[54] Maxwell Online had billed a total of approximately $450,000 for the development of the database at the time it relinquished the project. TRC conceded that it received $80,000 in value from Maxwell Online’s efforts; subtracting one from the other, TRC characterized $375,538 in Maxwell Online billings as wasted expenses. The undisputed evidence, however, shows that TRC had actually paid Maxwell Online only $161,574 of the total. TRC’s presentation thus justified at most an award of $81,574 for Maxwell Online’s work (the amount actually paid less the benefit conferred).

[55] The record also shows, however, that, after Maxwell Online abandoned the database project, it required TRC to deposit into an escrow fund an additional $303,220.26 in exchange for the release of database materials to TRC’s new vendor. The escrow agreement provides for return of that money to TRC if it is determined in this action that Maxwell Online is not entitled to any payment from TRC. Because TRC prevailed on Maxwell Online’s counterclaim, a result that is unchanged by the outcome of these appeals, we assume that the escrow agent will return the money to TRC, if the agent has not already done so. We can find no record evidence of any other payment by TRC to Maxwell Online. Thus the evidence is sufficient to support only $81,574 of TRC’s $375,538 claim for wasted payments to Maxwell Online.

[56] 3. Temporary employees
[57] Under the expense category “maintaining paper records,” TRC claimed damages of $256,612, representing 90 percent of all of TRC’s expenditures for temporary employees over the four year period. According to Mr. Davidson, TRC hired temporary workers to maintain its system of five million three-by-five-inch index cards pending delivery of an operational database, but would have hired less-costly permanent employees to perform this function had Mr. Davidson known that the database would be delayed. The reason Mr. Davidson gave for not hiring permanent employees to begin with was that he did not want to have to fire them after the brief period by which he initially anticipated that TRC’s search reports would be automated. This testimony, uncontradicted on the record, precludes any award for temporary help expenses in 1988 and 1989, years in which TRC would necessarily have incurred such costs even if the database had been delivered on time.

[58] As to 1990 and 1991, the proper measure of damages should have been the difference between what temporary employees actually cost TRC and what any necessary permanent employees would have cost the company. In allocating 90 percent of the non-permanent payroll to “waste” for all four years, Mr. Musika conceded that he applied no particular methodology and that he did not attempt to identify particular invoices or employment agency records correlated to the amount he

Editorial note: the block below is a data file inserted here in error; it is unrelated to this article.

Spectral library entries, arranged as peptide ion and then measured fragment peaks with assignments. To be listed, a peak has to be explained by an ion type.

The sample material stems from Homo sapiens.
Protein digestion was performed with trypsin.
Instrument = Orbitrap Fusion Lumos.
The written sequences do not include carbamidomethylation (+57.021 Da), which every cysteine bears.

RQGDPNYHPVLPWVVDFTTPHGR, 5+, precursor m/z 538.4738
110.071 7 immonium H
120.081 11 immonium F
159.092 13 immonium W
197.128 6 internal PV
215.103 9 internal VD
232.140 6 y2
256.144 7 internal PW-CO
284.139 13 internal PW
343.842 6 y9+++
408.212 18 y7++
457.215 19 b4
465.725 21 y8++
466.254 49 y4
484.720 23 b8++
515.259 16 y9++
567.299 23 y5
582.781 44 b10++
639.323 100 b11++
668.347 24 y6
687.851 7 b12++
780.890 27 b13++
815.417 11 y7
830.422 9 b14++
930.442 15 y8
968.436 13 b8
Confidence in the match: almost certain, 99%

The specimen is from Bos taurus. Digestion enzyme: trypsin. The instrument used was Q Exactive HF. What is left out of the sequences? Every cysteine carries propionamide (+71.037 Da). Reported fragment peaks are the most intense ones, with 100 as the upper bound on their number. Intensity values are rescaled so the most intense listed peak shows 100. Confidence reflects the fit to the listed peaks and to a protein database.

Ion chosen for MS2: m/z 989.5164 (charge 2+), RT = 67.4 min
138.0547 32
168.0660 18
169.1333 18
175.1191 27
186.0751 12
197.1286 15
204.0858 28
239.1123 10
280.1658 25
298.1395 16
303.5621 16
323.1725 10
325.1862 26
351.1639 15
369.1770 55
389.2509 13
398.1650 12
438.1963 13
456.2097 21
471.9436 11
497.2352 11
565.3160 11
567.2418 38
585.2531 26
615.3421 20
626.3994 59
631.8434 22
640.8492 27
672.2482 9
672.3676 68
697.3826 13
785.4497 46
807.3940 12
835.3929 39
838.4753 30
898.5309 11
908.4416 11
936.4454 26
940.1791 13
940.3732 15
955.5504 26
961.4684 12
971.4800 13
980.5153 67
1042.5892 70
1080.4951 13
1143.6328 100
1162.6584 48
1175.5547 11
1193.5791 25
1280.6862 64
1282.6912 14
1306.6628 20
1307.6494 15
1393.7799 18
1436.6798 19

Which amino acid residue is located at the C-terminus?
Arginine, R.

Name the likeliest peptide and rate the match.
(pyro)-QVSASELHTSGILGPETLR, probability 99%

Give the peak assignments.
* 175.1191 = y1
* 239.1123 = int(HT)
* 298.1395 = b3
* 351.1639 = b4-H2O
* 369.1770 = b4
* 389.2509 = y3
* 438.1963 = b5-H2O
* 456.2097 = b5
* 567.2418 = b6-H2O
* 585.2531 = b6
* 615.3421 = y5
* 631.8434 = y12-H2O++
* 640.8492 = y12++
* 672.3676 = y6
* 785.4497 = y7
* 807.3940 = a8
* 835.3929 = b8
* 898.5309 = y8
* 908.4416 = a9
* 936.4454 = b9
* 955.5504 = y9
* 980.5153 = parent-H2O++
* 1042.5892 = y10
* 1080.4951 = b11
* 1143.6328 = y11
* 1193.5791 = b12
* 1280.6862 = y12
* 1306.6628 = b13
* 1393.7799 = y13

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claimed was wasted on temporary employees. Mr. Musika’s intuited amount for this wasted expense is entirely arbitrary and contradicted by the evidence. Because Maxwell Online admitted liability for $115,893 of the award in this category, we deduct that amount from Musika’s estimate of $256,612 and find the evidence legally insufficient to support $140,719 of the damages claimed for temporary employees.

[59] 4. Remittitur or new trial not warranted
[60] In total, the evidence was insufficient to support $556,874 of the $4.3 million claimed for wasted expenses damages. However, the jury awarded a lump sum of $2.7 million for wasted expenses damages, without specifying particular amounts for particular categories of expenses. Thus, we cannot determine whether any of the unsubstantiated portions of the claimed damages were included in the jury award. We next consider whether these circumstances justify remittitur.

[61] “It is well-settled that calculation of damages is the province of the jury.” Ismail v. Cohen, 899 F.2d 183, 186 (2d Cir. 1990). Nevertheless, we have found remittitur appropriate in at least two distinct kinds of cases: “(1) where the court can identify an error that caused the jury to include in the verdict a quantifiable amount that should be stricken, … and (2) more generally, where the award is `intrinsically excessive’ in the sense of being greater than the amount a reasonable jury could have awarded, although the surplus cannot be ascribed to a particular, quantifiable error.” Shu-Tao Lin v. McDonnell Douglas Corp., 742 F.2d 45, 49 (2d Cir. 1984). This case falls somewhere between the two previously recognized categories of remittitur cases. Although we have identified error in quantifiable amounts, no one can determine whether the jury included any or all of this amount in the verdict. If it could be demonstrated that the verdict included any of TRC’s unsubstantiated damages claims, the award would be by definition excessive.